They call this "A Very Good Chocolate Cake." Well, they have lied (they being Edna Lewis and Scott Peacock, the quintessential Southern chefs). A more appropriate title would be, "The Very Best Chocolate Cake." A bold statement, yes, but once you try this moist, rich slice of heaven I think you might agree.
So why, exactly, is this chocolate cake the best? Well instead of telling you a poetic story about it, I'm just going to share with you some adjectives blurted out during the making, and eating, of this crazy-delicious dessert. Let's start with the frosting, shall we? I believe it went something like this: Finger dip. Silence. Finger dip. Scream. "Oh my gosh!! Oh my gosh!! This is definitely what the chocolate river in Willy Wonka is made of. Am I right!?" Giant drippy spoonful. Food coma.
I assembled and frosted the cake before I went to bed, knowing I'd have to wait another day before I got to eat it. (Thank goodness my frosting binge knocked me right out!) By the time the photos were taken and it was ready to be devoured, I was rabid. "F@*&in' amazing!" may have been my words uttered, but my father, always the Southern gentleman, just whispered. "Sinful. Absolutely sinful." (Which we all really know means "f@*&in' amazing," am I right?)
So yes, this cake is good. It's great. It's wonderful. There are no pastry chef tricks here, just good ol' country cooking at it's finest — which means butter, vegetable oil, and a pound of chocolate chips. Sounds like perfection to me... And what more could you really ask for in A
Very Good Chocolate Cake the very best chocolate cake in the world? Enjoy!
Southern-style Chocolate Cake with Chocolate Ganache Frosting
Adapted from The Gift of Country Cooking by Edna Lewis and Scott Peacock
For the frosting:
1 cup heavy cream
1 stick unsalted butter
1/3 cup granulated sugar
1/4 teaspoon salt
1 pound semi-sweet chocolate, chopped
1/4 cup double-strength brewed coffee
1 teaspoon pure vanilla extract
For the cake:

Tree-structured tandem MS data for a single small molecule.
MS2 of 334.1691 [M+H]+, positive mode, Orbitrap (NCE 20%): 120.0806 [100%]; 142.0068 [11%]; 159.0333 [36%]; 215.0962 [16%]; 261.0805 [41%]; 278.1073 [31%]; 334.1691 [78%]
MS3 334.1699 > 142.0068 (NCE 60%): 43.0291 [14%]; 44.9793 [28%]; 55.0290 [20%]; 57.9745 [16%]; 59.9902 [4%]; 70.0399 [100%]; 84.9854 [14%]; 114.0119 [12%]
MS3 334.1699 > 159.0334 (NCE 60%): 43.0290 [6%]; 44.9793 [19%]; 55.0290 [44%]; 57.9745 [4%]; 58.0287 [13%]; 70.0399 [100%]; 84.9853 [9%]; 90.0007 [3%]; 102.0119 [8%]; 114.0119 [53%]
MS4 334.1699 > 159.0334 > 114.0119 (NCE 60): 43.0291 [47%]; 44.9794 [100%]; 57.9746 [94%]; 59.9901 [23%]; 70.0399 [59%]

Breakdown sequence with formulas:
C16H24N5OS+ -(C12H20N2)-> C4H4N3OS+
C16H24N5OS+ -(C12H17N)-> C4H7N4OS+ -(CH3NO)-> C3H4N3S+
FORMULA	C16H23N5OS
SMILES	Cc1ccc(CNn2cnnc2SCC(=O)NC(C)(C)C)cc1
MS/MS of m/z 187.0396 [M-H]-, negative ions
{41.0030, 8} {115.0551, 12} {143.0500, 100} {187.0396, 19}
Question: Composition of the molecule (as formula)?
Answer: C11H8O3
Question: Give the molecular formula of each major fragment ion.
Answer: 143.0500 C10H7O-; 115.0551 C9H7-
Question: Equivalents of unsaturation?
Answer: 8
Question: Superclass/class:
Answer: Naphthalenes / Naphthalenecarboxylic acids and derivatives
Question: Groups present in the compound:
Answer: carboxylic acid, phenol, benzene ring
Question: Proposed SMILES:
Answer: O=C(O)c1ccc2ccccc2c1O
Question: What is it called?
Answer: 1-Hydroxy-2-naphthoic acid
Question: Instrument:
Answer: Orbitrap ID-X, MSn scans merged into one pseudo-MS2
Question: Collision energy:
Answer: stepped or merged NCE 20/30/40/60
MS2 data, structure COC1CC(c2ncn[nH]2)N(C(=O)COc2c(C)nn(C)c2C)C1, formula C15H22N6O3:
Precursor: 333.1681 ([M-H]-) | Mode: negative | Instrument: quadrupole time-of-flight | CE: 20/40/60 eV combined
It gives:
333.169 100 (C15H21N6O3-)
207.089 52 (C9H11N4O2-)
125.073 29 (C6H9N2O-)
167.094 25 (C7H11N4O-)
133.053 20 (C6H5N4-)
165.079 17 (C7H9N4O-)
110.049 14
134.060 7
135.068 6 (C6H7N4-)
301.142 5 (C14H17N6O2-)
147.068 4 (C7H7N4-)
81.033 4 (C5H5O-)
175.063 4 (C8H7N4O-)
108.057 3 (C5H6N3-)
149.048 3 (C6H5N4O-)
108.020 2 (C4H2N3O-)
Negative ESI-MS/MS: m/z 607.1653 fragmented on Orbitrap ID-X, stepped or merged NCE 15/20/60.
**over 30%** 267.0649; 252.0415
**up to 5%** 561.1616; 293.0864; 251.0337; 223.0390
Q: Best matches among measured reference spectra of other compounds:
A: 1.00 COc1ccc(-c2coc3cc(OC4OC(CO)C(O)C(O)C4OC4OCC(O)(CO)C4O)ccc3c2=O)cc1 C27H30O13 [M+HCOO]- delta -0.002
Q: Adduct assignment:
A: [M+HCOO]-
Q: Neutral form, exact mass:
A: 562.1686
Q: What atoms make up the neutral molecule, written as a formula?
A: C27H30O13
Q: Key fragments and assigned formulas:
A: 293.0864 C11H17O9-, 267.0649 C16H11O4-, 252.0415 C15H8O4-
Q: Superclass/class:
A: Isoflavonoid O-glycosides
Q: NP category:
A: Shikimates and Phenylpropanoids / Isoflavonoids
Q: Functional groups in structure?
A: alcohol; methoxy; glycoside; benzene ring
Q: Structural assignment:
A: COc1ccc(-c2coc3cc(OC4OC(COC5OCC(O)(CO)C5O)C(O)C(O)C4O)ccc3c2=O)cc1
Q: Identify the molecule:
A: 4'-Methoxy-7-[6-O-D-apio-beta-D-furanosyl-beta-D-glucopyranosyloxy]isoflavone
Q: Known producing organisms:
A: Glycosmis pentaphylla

2 cups granulated white sugar
1 1/2 cups all-purpose flour
3/4 teaspoon baking soda
1/2 teaspoon table salt
4 ounces good-quality unsweetened or 82% extra dark chocolate, chopped
1 cup hot double-strength brewed coffee
2 large eggs, at room temperature
1/2 cup vegetable oil
1/2 cup sour cream, at room temperature
1 1/2 teaspoons pure vanilla extract
For the frosting, heat the cream, butter, sugar and salt over low heat until butter is melted. Remove from heat and stir in chocolate until melted and smooth. Add coffee and vanilla; stir until blended. Allow mixture to cool to room temperature, stirring minimally, until it reaches a spreadable consistency (about 2 hours). While the frosting is cooling, make the cake.
For the cake, preheat oven to 325°F. Generously coat the bottom of two 9-inch round cake pans with shortening. Line the pans with parchment paper rounds and coat the bottom and sides with additional shortening; toss with flour, discarding the excess. (I highly recommend using Baker's Joy, a shortening spray with flour added. It is much easier!)
In a medium bowl, sift together sugar, flour, baking soda, and salt and set aside. In a separate bowl, whisk the chocolate into the hot coffee until completely melted. In another large mixing bowl combine the eggs, oil, sour cream, and vanilla and whisk until combined. Stir the melted chocolate into the egg mixture. Lastly, fold in the flour mixture in 1/3 increments, stirring well after each addition, making sure the flour is completely incorporated and there are no lumps.
Divide batter between prepared cake pans. Bake for 30 to 35 minutes, or until toothpick inserted in the center comes out clean. Allow cakes to cool in pans, approximately 30 minutes. Run a flat spatula around the edge of the pans and remove cakes to wire racks to cool completely. (Do not remove parchment paper layer until cool.)
Spread a thick layer of frosting on top of one layer. Top with the second layer and spread remaining frosting over top and sides. Allow cake to sit at room temperature, covered by a cake dome or large glass bowl, for at least two hours before serving, or overnight. The flavors only get better with time.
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(Images: Nealey Dozier)